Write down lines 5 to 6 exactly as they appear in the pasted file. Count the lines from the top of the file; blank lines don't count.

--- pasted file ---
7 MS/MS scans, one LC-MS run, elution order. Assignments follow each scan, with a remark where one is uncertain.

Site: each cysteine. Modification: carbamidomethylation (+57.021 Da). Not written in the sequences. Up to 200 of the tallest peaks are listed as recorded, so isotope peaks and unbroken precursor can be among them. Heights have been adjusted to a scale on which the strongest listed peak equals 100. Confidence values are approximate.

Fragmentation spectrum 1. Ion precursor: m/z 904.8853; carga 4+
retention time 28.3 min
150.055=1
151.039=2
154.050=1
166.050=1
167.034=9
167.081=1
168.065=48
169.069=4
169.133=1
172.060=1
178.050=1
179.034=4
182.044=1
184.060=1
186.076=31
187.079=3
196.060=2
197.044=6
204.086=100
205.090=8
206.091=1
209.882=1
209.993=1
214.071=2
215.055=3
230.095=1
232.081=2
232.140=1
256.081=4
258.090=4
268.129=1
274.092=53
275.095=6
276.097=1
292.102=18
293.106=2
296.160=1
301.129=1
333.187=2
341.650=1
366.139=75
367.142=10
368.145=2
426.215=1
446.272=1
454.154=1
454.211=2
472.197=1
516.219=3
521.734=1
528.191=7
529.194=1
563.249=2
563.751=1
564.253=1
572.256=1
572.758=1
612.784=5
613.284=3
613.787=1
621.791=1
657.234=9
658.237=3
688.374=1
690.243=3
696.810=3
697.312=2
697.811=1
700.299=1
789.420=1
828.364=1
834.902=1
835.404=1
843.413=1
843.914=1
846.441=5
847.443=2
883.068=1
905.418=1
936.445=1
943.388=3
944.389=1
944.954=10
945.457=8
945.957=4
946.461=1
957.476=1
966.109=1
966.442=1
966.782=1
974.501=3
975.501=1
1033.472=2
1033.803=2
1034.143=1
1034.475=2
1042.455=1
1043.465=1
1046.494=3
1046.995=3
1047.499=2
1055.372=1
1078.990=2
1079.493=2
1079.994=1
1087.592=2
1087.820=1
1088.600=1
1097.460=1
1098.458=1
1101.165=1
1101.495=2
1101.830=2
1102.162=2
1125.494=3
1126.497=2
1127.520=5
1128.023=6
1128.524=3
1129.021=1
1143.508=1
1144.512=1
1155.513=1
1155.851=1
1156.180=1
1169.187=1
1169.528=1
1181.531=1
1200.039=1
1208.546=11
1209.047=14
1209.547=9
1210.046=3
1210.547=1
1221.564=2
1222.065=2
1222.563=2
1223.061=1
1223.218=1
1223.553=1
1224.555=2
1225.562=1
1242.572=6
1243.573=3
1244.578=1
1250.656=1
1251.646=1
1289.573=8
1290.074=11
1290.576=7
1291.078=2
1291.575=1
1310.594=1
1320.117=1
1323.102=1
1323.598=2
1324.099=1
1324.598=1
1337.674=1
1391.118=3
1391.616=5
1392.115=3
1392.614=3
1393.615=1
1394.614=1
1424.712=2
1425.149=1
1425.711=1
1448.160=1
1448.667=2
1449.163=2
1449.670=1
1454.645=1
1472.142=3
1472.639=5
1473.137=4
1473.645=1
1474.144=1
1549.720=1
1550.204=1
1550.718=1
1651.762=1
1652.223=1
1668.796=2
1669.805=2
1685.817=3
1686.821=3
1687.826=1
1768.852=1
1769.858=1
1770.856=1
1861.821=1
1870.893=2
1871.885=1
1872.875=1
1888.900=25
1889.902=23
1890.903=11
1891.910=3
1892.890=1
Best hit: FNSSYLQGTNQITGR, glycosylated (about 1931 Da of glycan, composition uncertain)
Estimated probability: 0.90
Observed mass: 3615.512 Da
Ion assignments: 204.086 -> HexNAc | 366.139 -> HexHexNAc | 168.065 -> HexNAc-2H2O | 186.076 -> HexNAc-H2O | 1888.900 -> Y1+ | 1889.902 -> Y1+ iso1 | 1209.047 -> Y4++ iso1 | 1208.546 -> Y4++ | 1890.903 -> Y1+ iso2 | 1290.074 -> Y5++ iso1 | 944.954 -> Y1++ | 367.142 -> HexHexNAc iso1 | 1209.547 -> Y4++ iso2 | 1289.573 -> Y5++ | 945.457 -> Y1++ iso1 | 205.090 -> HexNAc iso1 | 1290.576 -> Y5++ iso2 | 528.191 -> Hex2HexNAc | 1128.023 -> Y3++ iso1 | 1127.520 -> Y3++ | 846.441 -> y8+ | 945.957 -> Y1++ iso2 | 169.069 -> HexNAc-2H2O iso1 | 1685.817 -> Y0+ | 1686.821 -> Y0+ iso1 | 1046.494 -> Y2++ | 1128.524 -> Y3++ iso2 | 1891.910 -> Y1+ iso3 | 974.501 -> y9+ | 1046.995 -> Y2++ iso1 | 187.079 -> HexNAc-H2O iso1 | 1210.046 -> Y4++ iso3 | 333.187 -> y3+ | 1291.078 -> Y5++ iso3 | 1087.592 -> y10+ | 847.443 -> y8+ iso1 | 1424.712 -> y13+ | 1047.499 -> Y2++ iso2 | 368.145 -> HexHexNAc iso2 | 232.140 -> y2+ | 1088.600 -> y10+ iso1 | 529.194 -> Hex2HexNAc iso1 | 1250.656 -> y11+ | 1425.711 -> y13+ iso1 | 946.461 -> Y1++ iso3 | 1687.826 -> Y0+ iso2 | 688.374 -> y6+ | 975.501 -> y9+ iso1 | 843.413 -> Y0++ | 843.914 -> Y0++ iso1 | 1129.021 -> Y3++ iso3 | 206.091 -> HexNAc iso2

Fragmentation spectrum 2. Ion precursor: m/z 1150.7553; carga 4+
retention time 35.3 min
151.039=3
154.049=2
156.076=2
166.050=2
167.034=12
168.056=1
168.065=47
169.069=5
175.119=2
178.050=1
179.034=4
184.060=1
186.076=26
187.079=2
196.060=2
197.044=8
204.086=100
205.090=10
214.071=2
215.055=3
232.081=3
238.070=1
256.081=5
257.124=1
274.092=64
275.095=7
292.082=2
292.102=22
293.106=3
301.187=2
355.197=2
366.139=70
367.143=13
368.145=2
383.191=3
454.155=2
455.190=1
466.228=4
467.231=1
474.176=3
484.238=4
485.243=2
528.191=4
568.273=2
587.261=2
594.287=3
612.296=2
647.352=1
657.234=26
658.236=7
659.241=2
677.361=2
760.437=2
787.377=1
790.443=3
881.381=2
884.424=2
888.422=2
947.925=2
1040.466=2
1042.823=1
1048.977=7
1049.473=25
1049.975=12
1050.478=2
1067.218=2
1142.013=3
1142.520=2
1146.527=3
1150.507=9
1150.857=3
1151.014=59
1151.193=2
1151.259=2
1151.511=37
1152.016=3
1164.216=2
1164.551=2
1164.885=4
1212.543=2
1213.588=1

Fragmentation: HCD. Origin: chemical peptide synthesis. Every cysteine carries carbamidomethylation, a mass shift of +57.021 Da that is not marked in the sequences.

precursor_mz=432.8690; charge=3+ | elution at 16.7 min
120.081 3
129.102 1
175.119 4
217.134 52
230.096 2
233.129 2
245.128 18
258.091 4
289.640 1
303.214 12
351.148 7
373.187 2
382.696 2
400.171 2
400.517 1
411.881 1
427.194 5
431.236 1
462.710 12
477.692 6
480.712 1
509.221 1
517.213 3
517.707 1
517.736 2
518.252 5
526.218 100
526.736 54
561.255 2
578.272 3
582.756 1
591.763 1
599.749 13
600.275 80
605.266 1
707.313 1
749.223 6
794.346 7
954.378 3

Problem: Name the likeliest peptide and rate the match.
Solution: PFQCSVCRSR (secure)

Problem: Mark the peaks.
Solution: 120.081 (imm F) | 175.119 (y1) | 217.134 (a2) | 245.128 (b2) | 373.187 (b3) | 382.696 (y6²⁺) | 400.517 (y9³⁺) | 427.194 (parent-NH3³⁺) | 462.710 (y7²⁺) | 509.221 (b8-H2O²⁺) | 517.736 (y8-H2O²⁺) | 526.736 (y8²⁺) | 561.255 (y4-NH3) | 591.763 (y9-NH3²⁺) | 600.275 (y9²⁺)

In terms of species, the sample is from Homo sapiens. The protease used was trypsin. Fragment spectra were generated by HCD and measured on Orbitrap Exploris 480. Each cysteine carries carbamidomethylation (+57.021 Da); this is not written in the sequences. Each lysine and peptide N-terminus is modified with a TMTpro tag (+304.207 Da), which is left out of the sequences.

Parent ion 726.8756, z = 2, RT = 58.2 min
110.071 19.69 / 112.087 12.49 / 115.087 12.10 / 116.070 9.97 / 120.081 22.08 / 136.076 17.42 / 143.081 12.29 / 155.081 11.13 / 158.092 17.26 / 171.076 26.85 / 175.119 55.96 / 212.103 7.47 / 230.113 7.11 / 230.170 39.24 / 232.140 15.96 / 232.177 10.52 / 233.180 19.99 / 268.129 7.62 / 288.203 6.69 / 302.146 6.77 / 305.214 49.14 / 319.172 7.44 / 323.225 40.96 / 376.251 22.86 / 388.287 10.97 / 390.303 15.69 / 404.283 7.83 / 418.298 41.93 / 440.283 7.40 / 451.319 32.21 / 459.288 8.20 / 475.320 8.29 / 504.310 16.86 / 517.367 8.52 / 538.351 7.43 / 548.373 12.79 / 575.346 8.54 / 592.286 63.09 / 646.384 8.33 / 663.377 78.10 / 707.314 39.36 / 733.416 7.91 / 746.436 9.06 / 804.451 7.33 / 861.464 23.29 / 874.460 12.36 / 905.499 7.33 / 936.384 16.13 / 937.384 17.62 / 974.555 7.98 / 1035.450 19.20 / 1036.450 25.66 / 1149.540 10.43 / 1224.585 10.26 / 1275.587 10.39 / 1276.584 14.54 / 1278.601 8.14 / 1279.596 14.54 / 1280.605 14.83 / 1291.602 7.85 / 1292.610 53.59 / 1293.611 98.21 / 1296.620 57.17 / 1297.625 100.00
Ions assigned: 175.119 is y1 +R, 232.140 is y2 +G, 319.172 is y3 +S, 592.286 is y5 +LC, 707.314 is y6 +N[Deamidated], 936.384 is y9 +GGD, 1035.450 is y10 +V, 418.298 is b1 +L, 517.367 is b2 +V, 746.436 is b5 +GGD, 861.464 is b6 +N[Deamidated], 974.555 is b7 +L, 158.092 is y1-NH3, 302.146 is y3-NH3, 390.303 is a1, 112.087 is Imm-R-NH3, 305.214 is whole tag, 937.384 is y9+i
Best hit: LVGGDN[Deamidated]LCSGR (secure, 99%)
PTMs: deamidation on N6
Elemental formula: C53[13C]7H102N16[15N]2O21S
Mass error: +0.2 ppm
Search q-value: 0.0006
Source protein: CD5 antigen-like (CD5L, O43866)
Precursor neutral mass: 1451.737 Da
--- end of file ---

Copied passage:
150.055=1
151.039=2